It feels like we’re at critical mass with vampires – and to a lesser extent, werewolves – in pop culture these days. The Twilight novels and films, then the various soppy, glossy TV dramas tapping into the craze, really pushed the once-fearsome beasties into the realm of saturation. Comics have fared better. American Vampire is fantastic. And, against the odds, I, Vampire came along too and managed to carve out its own niche. On the werewolf end of things, Extinct by Fabian Rangel Jr and Jethro Morales was an indie gem that covered the territory well. Is there room for another comic to squeeze in and do something new in the field? According to this first issue of Crimson Society, by writer Mike Hunau and artist Carlos Trigo, the answer is yes. The solution it finds to managing to feel fresh is not just telling a story of vampires or of werewolves, but of telling the story of a protagonist who is both a vampire and a werewolf!
Our hero, Jack Crimson, is a werewolf. He is duped by a scientist into taking vampire DNA, supposedly to cure him of his lupine affliction. But instead of curing him, the scientist instead grafts cybernetic arms onto him – seemingly biomechanical, perhaps fuelled by vampire blood – turning him into a vampire-werewolf-cyborg! A vampire-werewolf-cyborg. How cool is that? Credit to Hunau, he doesn’t make it just feel like a cheap gimmick, skillfully depicting the disorientation and panic Crimson is going through as a result of his unique condition.
However, if there’s a downside here, it’s that much of the plotting is quite opaque, with a lot of the explanation about what’s going on and the nature of Jack’s powers left for the reader to try and figure out. It could be that Hunau is simply holding his cards close to his chest, and is just preserving a sense of mystery until he can reveal the answers in future issues. But at this early stage a little bit more insight into who Jack Crimson is, what he does, and what is happening him could give the reader more to sink their teeth into and therefore leave them more invested in returning for those future issues. As it currently stands, it feels like the plot has barely gotten started and things are just getting interesting when the “To Be Continued…” caption flashes up.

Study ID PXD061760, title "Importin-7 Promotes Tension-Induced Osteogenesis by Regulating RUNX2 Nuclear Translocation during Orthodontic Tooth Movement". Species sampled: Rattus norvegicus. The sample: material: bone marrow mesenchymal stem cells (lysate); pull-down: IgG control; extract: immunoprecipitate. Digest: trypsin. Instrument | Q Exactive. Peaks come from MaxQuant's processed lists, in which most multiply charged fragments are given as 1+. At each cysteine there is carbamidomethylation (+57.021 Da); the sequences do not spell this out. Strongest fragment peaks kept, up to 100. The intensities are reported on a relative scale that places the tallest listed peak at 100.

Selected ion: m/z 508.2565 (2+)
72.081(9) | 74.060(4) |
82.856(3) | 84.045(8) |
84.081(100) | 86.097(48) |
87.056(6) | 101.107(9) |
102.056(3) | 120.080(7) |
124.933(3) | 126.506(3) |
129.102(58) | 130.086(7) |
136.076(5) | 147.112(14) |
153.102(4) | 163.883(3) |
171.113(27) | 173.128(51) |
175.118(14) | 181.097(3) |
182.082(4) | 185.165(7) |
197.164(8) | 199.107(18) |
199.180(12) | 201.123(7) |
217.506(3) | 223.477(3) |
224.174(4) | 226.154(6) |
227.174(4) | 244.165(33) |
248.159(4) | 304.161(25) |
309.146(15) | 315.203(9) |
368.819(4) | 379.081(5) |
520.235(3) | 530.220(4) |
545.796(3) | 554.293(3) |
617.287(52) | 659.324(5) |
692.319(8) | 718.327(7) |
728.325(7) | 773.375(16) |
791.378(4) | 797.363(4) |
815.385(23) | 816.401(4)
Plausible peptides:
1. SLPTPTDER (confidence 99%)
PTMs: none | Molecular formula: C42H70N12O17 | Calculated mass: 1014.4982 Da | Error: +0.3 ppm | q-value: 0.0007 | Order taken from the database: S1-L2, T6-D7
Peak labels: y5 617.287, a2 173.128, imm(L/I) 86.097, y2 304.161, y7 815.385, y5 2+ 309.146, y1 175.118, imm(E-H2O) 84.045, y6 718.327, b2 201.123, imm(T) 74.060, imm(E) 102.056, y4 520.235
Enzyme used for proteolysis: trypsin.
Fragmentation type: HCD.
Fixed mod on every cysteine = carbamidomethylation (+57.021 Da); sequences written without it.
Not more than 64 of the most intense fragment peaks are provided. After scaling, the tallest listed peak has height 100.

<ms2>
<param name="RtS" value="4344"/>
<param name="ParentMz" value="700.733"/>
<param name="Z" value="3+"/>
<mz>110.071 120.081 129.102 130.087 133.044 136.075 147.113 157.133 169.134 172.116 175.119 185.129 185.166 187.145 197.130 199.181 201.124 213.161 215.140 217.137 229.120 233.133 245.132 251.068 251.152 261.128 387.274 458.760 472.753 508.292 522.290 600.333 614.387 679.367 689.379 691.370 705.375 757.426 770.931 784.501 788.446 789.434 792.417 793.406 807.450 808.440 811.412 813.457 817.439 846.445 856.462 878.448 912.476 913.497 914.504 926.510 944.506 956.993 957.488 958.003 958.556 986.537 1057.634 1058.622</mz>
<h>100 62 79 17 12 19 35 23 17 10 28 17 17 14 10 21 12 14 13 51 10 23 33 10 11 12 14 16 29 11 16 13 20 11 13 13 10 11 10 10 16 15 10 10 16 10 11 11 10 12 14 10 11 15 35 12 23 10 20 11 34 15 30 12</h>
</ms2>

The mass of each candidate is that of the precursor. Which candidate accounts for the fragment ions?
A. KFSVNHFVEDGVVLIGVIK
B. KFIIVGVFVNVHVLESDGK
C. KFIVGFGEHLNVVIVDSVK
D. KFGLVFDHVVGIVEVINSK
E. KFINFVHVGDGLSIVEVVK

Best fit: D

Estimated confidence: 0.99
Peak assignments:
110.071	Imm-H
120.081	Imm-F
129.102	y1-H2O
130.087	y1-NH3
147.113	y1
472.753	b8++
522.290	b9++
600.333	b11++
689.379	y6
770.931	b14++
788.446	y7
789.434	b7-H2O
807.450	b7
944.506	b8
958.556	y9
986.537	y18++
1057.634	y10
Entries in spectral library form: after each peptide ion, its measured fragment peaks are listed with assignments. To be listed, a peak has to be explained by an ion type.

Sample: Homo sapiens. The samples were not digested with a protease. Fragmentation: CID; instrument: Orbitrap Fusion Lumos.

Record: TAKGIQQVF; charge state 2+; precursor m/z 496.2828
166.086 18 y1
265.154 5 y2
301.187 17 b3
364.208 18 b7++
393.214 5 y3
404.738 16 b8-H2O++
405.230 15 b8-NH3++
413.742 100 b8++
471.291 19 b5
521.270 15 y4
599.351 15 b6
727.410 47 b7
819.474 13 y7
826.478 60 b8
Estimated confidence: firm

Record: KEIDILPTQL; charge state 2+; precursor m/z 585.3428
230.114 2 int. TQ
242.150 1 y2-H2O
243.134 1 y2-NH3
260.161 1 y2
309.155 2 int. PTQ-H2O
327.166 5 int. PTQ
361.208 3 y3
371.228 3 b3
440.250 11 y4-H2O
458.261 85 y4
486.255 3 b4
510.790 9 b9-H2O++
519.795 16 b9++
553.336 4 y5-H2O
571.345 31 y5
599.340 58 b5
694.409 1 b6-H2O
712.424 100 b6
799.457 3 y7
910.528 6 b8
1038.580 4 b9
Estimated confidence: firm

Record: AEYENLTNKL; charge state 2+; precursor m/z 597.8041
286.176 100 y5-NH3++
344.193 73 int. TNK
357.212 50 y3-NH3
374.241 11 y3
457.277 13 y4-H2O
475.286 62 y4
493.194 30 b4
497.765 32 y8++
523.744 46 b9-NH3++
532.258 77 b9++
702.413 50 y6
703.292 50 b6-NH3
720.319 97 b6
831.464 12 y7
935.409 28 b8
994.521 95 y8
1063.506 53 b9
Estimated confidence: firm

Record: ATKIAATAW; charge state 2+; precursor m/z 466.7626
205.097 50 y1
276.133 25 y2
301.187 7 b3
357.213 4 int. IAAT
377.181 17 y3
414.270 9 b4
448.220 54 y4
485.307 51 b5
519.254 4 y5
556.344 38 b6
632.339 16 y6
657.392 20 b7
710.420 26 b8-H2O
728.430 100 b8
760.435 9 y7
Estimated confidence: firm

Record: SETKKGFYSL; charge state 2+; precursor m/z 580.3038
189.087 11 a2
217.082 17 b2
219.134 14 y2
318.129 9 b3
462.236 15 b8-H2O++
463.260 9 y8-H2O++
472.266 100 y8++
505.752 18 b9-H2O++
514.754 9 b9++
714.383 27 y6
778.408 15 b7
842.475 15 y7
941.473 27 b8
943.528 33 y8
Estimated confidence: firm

Carlos Trigo’s art does its job well. It has a cartoony vibe that gives things a sense of fun and energy, while still versatile to have the grue be suitably be hard-hitting when called for, with exploding heads, trailing innards and wayward eyeballs. The bright colors of Andrea Celestini compliment this vibe well, with good use of deep reds. Trigo does some commendable work with POV shots, shifting us into Crimson’s point of view for an almost first-person shooter vibe for a couple of key sequences, which works well at casting us into his mindset. There’s also a surprising amount of beefcake – plenty of naked man-butt action for the ladies!
As far as first issues go, Crimson Society #1 is a bit light. However, it does have some charm to it, with inventive writing and vibrant art and colours managing to make this a worthwhile read.
Crimson Society #1 is available to buy from Comixology.